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Real-world Lynx fun

I recently added a Lynx to Artie the Atari. The reasons were twofold:

  1. I've had a Post-It note on my computer for well over a year that says, "Atari Lynx whose battery always dies by fourth panel".
  2. I've had a list of Lynx games I've been meaning to buy from B&C Computervisions for even longer than that. Much, much longer.

I'm not a completist, by any stretch of the imagination, but there are some games I've always wanted to pick up for the system (I own a Lynx II).


Nearly 22 years ago (hard to believe it's been that long), I bought my Lynx from a local video game store. They carried all of the latest systems (of the day) and also rented games. Since I was a broke college student, I tended to rent. I rarely bought games, except for a select handful: Block Out, Checkered Flag, Klax, Qix, RoadBlasters and Toki. Of the games I played back in the day, these were the ones I wanted to play the most, and all I could afford. They weren't cheap, either - I still have price stickers on several of them for $39.95. Ouch.


But I did rent others, and borrowed some from a friend of mine who owned a first-gen Lynx. So I had a good idea of what was available, and what I liked. Some I probably rented enough times to afford to buy. But having $40 all at one time, and having $40 incrementally are two entirely different things when you're broke. ;)


Within a couple of years, the Lynx was relegated to the dustbin of videogame history. I was still broke though, and although I meant to pick up some more games, I never did. A few years later, the store went out of business. I didn't even notice, since I'd stopped going there. I knew there were no new games coming out for the Lynx, and I had no other current systems to buy games for. It was like the Atari 7800 all over again. Promising start, quick death, small game library. Had I known they were going under, maybe I would've tried to pick up some games before they closed. The sad truth is, I don't even recall the name of the store anymore.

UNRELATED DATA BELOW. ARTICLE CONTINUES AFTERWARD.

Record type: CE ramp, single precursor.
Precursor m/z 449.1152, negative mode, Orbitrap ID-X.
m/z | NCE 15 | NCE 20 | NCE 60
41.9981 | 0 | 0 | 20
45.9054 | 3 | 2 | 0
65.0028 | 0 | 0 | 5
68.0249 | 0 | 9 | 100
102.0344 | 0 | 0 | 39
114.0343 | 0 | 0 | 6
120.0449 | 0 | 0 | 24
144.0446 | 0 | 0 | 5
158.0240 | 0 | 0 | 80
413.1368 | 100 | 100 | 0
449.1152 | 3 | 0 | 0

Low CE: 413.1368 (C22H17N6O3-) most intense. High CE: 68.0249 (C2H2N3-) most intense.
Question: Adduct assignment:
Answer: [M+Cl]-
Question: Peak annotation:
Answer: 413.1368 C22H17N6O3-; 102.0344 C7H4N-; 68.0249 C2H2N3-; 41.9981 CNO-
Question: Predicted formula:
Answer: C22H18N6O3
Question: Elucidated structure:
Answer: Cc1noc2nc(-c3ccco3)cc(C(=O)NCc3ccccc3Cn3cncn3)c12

Some years later, I found B&C's Lynx game list, and from that, made a list of "must-buy-these-someday" games. But I never bought them. Some were still too expensive, and after playing some of them in Handy, I came to realize I needed to trim down my list some more.


A couple years ago (okay, I just looked, and it was actually 2008!), the AtariAge store had a good-sized stock of dirt-cheap Lynx games, and Albert hooked me up with Chip's Challenge, Crystal Mines II, Kung Food, Steel Talons, Tournament Cyberball and Xybots, effectively doubling my Lynx's library. However, none of those games were what I'd classify as a "must buy" (which is probably why they were dirt cheap in the first place). Xybots, Crystal Mines II and Chip's Challenge were good games, but the rest... shelf filler. My comment to him regarding Kung Food at the time was, "This belongs in the landfill under E.T."


But this past week, as I was finally adding a Lynx to Artie the Atari, I decided, "Hey... I'm not broke at the moment. I've got some empty shelf space in my Lynx section. Why not dig out that list again, and go for it?" So I did. I whittled my list down to seven keepers, five of which only cost $10 each. All new-in-box, still factory shrink-wrapped.


And Thursday afternoon - they showed up, along with a couple of vintage Lynx catalogs as a nice bonus (or as packing material... but either way, it was a nice surprise):




Six of the games came in an original Bill & Ted's Excellent Adventure shipping box. It was good way to protect them, and also a neat artifact from the era:




So with that, I dug out my AC adapter (despite what I might have written elsewhere), opened the shrink-wrap (ruining their value for all eternity) and fired them up. Here's a rundown of the games: